When Nelly approaches the kitchen of Marion’s house, the wallpaper we saw appear from behind the kitchen cupboard in Nelly’s house has now spread to the entire wall. This too came across to me as something vaguely familiar – in the earlier scene, we concentrate on the people and their interactions, and with no idea that the wallpaper will become important, we have no reason to give it special attention. When we see the kitchen this is yet another sight new to us in Marion’s house: except from the night the family arrived at the other house, when it was dark and every object in the kitchen was covered in drapes, this is our first view of it from this angle, so no bells are clearly ringing. As for the strikingly blue cupboard, we have only seen it before as an out-of-focus shape in the background. Soon Nelly will examine Marion’s school notebooks and this time we see the covers clearly, but earlier they were not easily visible. (A close inspection reveals they are identical, however.)
The only solid indicator is the similarity of the exteriors, plus the fact that the central corridor is oddly identical, with the same green pane in a door at its end and the same type of cupboard in the wall, which Nelly immediately locates – in this one aspect, the film might be a bit too obvious – as well as Nelly’s generally hesitant behaviour. She gives pause and seems spooked when Marion points out that Nelly’s name is the same as her own grandmother’s. She immediately finds an excuse to leave the table to discreetly search the place, at the same time giving away that she somehow knows where the toilet is. Finally, she is seriously upset by the sight of a woman lying in bed in one of the rooms, who might be her grandmother, not only alive but as a younger woman.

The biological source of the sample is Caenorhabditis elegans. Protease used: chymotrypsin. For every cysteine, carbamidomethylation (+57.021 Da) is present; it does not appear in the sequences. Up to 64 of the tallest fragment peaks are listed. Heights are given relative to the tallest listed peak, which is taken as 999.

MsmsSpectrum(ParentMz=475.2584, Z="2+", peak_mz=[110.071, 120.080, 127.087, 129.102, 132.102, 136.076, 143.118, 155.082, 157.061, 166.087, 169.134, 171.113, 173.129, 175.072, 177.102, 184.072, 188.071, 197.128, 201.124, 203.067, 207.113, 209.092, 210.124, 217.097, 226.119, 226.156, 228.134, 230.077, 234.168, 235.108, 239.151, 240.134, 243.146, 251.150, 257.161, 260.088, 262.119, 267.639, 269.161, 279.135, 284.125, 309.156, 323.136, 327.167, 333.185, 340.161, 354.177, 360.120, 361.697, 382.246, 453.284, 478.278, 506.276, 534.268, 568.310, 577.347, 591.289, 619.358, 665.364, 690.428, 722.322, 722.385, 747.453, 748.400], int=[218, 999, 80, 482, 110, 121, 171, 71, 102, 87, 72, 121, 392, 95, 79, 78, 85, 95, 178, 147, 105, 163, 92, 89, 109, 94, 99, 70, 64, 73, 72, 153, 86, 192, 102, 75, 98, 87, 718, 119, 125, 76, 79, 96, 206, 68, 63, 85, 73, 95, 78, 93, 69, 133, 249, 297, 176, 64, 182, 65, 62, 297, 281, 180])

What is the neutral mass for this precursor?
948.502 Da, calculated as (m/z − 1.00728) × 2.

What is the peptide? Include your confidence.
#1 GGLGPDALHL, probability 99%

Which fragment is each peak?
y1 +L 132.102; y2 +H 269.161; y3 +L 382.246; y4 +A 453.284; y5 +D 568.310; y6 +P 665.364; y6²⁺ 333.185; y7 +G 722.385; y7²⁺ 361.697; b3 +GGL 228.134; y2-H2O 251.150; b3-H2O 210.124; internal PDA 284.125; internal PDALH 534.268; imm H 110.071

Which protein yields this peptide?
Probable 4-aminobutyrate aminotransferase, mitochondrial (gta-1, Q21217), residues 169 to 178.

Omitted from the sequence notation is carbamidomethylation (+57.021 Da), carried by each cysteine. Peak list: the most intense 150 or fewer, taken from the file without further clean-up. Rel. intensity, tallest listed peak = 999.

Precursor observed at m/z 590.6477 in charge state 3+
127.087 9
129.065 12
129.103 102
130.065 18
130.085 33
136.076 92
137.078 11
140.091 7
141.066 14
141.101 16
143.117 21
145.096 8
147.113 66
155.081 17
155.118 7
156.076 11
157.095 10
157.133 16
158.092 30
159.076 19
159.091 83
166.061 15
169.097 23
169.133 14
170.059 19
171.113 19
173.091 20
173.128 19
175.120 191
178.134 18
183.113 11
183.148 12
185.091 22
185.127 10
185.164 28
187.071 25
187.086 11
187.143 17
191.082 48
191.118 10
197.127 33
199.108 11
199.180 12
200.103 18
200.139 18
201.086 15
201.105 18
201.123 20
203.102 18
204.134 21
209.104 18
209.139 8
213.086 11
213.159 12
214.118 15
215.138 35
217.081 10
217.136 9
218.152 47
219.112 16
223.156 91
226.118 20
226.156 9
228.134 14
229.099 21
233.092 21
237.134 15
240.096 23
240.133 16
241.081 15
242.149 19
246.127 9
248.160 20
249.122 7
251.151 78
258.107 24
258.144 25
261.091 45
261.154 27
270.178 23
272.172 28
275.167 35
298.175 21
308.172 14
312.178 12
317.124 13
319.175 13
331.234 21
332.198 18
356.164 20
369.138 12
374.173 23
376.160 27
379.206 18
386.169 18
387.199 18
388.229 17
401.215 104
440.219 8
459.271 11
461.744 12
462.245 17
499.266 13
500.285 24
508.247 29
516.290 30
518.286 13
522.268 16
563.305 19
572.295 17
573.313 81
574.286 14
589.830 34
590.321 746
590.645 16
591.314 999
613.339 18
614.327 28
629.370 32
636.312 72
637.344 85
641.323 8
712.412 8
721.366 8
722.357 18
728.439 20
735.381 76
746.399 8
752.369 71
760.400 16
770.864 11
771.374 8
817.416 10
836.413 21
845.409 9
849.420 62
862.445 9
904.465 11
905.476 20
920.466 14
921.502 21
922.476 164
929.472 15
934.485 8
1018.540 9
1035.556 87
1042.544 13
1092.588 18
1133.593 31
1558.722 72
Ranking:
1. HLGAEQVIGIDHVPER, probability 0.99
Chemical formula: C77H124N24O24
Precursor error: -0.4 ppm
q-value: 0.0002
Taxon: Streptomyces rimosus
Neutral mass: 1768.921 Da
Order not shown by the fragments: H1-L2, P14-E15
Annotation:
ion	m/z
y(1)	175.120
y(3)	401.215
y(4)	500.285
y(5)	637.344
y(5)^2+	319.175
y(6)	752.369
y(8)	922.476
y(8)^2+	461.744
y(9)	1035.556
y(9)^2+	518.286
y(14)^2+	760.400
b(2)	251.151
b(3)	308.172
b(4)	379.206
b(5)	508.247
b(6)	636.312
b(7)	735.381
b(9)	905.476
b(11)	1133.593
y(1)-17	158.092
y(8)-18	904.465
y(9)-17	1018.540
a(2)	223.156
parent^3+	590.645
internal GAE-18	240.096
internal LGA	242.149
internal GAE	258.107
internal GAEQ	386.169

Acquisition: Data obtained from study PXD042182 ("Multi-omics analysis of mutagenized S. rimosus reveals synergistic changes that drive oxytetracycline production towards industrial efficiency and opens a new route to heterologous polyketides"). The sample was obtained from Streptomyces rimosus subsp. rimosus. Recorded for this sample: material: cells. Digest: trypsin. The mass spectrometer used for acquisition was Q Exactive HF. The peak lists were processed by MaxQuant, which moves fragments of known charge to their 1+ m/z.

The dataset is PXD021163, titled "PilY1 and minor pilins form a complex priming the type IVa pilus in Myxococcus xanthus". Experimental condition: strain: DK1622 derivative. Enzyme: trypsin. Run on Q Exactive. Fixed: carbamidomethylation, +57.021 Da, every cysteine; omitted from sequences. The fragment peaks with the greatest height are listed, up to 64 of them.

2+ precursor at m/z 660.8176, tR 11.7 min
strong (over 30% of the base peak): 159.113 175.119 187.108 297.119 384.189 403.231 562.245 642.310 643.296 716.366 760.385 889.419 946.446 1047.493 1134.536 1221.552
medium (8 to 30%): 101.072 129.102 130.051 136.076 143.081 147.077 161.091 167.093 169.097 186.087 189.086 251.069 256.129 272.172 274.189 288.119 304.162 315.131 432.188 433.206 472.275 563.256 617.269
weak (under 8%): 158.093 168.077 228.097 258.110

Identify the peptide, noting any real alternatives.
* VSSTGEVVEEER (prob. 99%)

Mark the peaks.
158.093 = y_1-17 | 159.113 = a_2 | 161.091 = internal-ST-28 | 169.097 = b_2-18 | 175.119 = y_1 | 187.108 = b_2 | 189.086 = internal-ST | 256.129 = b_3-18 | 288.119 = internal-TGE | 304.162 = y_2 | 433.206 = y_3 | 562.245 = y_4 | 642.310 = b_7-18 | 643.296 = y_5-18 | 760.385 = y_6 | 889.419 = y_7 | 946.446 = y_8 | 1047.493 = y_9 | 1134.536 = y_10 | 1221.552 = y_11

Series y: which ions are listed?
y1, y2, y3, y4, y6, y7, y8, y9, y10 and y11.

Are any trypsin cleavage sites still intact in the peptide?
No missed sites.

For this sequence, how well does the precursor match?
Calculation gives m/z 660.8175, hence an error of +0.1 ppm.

She hurries out to get home. Here it must be pointed out that the audience does not know that Nelly is (very likely) named after her great-grandmother, Marion’s grandmother, the item that triggers her initial, serious alarm bells. The similarity of the houses could be explained away by the fact that, in close proximity as they seem, they could have been built by the same architect – virtually anything is more plausible than jumping to a theory involving time travel.